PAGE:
Ashley Judd Slams 'Misogynistic Savages' Criticizing Her Appearance Following Health Crisis

Ashley Judd is calling out the "misogynistic savages" criticizing her appearance as she endorsed Elizabeth Warren's presidential campaign in a video earlier this week. The Double Jeopardy actress took to Facebook Thursday to issue a statement after her name trended on Twitter alongside tweets from people calling her "puffy" and questioning if she had gotten plastic surgery as well as those defending her appearance.

Judd began her statement calling out the "misogynistic savages of both sexes" and thanking the people defending what she thought was "woman bashing" based on her sharing her political opinion. She then went on to explain she has been getting Botox injections at the recommendation of her doctor to attempt to curb her siege migraines, the most recent of which lasted a "grueling four and a half months."

After her neurologist pain specialist "banned" her from any activity other than mild walking, Judd revealed that the "forced inertia" and medication resulted in "some un-fun weight gain." She has since been cleared for exercise, and said she is planning to run a half-marathon soon.

"What I know is that misogynists on Twitter have been slaughtering me compared to my pre-weight gain idealized self," she wrote. "My conventionally thin, athletic, 'pretty' AcroYoga body, and more slender face, is merely the flip side of the same patriarchal coin."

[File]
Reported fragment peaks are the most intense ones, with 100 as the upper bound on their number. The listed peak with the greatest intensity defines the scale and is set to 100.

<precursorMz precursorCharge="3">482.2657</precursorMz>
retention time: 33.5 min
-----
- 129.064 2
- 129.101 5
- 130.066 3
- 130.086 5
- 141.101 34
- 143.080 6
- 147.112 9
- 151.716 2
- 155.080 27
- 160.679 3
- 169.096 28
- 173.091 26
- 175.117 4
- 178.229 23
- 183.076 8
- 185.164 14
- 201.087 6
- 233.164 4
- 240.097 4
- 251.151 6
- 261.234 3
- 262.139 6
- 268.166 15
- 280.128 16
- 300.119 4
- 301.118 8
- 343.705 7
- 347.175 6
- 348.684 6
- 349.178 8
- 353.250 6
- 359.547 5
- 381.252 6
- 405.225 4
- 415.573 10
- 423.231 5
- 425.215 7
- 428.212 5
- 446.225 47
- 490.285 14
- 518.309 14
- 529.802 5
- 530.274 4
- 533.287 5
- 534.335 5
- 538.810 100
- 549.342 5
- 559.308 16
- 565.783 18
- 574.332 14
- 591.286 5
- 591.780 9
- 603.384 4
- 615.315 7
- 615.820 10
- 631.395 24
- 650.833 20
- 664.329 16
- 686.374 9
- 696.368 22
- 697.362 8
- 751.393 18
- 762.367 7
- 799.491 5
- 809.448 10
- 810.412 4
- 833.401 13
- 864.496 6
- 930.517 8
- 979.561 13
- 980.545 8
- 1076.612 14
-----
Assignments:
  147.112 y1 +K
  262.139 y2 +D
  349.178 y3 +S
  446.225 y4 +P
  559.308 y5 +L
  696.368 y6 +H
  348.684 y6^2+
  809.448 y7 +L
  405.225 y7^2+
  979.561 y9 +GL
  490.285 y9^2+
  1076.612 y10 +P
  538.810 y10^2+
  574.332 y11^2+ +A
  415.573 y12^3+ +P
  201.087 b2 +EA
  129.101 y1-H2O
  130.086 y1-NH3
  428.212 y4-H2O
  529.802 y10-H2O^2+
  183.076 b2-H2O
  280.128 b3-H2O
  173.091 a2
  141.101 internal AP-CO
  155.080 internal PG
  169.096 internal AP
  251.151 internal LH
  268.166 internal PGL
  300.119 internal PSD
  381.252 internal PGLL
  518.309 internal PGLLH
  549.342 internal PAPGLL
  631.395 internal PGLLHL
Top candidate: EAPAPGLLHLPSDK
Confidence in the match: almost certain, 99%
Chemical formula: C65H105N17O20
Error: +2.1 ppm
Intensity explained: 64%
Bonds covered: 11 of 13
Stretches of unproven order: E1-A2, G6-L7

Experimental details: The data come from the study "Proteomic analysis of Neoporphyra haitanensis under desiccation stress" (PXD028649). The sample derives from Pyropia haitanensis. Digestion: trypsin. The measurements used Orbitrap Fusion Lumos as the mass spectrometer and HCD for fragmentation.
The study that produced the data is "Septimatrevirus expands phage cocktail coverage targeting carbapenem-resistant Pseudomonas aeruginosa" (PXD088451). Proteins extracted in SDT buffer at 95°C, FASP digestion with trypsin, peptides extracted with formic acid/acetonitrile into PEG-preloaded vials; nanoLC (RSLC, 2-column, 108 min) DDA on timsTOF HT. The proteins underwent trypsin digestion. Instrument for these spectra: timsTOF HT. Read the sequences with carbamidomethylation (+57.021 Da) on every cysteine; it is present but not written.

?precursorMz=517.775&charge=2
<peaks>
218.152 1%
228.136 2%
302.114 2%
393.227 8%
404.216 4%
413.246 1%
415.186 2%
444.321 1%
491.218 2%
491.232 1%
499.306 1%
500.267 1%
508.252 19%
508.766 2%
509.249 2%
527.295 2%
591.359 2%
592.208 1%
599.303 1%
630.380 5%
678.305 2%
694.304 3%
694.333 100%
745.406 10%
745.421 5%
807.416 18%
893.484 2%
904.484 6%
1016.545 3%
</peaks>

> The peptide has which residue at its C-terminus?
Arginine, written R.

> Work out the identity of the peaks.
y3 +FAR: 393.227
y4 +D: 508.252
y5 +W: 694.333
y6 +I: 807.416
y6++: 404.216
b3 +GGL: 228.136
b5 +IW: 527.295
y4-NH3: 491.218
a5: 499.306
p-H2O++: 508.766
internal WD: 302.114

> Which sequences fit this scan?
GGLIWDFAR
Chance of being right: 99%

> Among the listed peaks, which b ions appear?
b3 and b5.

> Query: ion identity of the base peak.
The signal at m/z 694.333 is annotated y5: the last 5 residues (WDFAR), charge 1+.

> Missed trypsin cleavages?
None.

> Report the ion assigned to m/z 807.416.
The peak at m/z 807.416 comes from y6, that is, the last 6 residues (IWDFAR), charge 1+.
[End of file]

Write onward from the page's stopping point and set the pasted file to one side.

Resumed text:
"Those of you who are talking about my female appearance, making assessments about my worth and desirability are basing your opinions on wholly gendered norms," she continued. "The good news for my empowered self is I don't take compliments any more seriously than I do slurs."

Propping up other women, people of color and LGBTQ+ individuals as having experienced far more aggressive discrimination, Judd urged people to "speak up anyway."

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"The slings and arrows will come, but your voice and the body from which it comes is beautiful, courageous, powerful, and necessary," she continued.

"Conversations about our female bodies will continue to roar — both about us and outside of us," she wrote. "What I know for sure is that my peace is on the inside, in spite of the patriarchy and all who participate in it, male and female."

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